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How to leverage your pain as a servant

How to leverage your pain as a servant

What if you viewed:

  • Pain as fuel?
  • Hurt as something to look forward to?
  • Disappointments as your servant?

How would that change your outlook on life? On your relationships? On your business?

Do me a favor and indulge me until you finish reading this article. I want you to question why you believe that:

  • Pain is something to be avoided
  • Heartache is bad
  • Struggle is something negative

No, I want you to really ask yourself why you believe that.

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It’s because along this journey of life you have picked up messages from the people and society surrounding you. Don’t worry, I have too. I call this “mass thinking.”

Did you ever hear your mom say, “Money doesn’t grow on trees”? If you heard that example of “mass thinking” often, and you heard enough other people say it too, you probably accepted it as fact and never stopped to question it.

Or, what if you heard your dad always say, “People can’t be trusted”? If so, you probably inadvertently picked up that concept as a child and have never bothered to question it.

What makes us suffer as humans are our own thoughts and the mass thinking we’ve adopted. According to master motivator Tony Robbins, most people don’t ever master their thoughts, and that’s why they are in anguish.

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Best-selling author Jack Canfield, says, “Thoughts are simply programmed. We are conditioned by our parents, school, church, culture and so on.” Because of this conditioning, we rarely revisit thoughts or beliefs that no longer serve us.

So, how do you, in a sense, re-program your long-held, deep-seated beliefs?

According to motivational speaker Brian Tracy, you simply need to question the thoughts you currently believe in.  For example, let me ask you two questions.

  1. Do you believe it is possible for a person to become a millionaire?
  2. Now, do you believe it is possible for you to become a millionaire?

I’m pretty sure the majority of you said yes to the first question but no to the second question. Why?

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Why do you believe that?

If you simply change that belief to the belief that it is possible, you will unlock your subconscious and allow it to look for ways for you to become a millionaire. But, if you continue to believe that it is not possible for you, you will never unlock your potential power to find a way to make it happen.

So, how can you leverage your negative, harmful, painful thoughts to serve you instead of hinder you?

Here are five ways you can do so, according to leadership expert Robin Sharma. He calls it his five “ings.”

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  1. Journaling – Sharma said on his YouTube channel that journaling saved his life. He believes the antidote to pain is gratitude, so he writes down what he is grateful for. In addition, he says that you can never escape your pain, but that you can only feel yourself through the pain. Journaling allows you to process the pain and use it as a servant and not as a cruel task master.
  2. Talking – Sharma says that talking releases the energy of the pain. If you don’t talk about how you feel, that energy stays inside you and you end up making yourself sick. When we repress emotions, we only hurt ourselves.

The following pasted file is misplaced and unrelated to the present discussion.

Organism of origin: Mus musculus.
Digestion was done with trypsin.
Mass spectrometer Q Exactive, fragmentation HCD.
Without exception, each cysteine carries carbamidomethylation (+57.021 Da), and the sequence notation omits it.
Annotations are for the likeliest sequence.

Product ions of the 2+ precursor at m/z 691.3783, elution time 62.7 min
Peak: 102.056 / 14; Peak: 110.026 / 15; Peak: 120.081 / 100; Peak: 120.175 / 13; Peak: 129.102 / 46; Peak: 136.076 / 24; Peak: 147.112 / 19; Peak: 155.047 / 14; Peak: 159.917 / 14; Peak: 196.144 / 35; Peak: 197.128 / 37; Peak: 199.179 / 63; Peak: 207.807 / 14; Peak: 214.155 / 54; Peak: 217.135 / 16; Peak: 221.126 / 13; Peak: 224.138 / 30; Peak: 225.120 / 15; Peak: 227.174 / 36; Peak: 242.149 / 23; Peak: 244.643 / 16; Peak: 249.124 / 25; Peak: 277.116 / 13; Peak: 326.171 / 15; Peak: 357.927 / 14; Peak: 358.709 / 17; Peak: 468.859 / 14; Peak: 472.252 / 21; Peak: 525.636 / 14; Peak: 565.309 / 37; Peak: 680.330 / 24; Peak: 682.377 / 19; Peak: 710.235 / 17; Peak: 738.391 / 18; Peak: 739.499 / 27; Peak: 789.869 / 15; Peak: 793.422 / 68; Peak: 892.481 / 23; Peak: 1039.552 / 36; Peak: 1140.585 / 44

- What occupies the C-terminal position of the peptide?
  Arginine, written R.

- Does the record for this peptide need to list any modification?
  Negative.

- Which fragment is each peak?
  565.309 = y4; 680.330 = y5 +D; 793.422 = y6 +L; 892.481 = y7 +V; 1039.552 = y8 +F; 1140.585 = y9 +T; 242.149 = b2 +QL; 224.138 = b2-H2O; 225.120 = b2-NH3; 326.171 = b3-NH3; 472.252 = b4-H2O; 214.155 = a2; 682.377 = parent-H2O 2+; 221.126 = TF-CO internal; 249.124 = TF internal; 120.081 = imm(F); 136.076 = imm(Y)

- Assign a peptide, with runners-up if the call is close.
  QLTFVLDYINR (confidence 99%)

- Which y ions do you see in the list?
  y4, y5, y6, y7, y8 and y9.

3. Communing – Nature is something you must commune with. You have to go outside and walk, breathe and be at one with nature. Being in nature gives you much-needed perspective on whatever ails you.
  4. Moving – You have to move in order to improve. When you exercise, you will shift your psychology, your neurobiology and your metabolic rate by releasing endorphins, which are natural motivational drugs, in your brain.
  5. Resting – We can only get better if we recharge. Studies show that it is only during sleep that the body and brain have a chance to do their repair work- to undo the subtle damage suffered by millions of cells over the course of each day. So, get some rest.

Instead of viewing pain as something to avoid, try to look at it as something to embrace. Pain, disappointment, hurt and heartache are just natural parts of your process of becoming a stronger version of yourself.

And remember, whatever you are going through now is only temporary. It may last a while, but eventually, this too shall pass, and you will be a stronger person because of it.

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meiko patton

Founder - Never Ever Give Up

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Last Updated on July 21, 2021

The Importance of Reminders (And How to Make a Reminder Work)

The Importance of Reminders (And How to Make a Reminder Work)

No matter how well you set up your todo list and calendar, you aren’t going to get things done unless you have a reliable way of reminding yourself to actually do them.

Anyone who’s spent an hour writing up the perfect grocery list only to realize at the store that they forgot to bring the list understands the importance of reminders.

Reminders of some sort or another are what turn a collection of paper goods or web services into what David Allen calls a “trusted system.”[1]

A lot of people resist getting better organized. No matter what kind of chaotic mess, their lives are on a day-to-day basis because they know themselves well enough to know that there’s after all that work they’ll probably forget to take their lists with them when it matters most.

Fortunately, there are ways to make sure we remember to check our lists — and to remember to do the things we need to do, whether they’re on a list or not.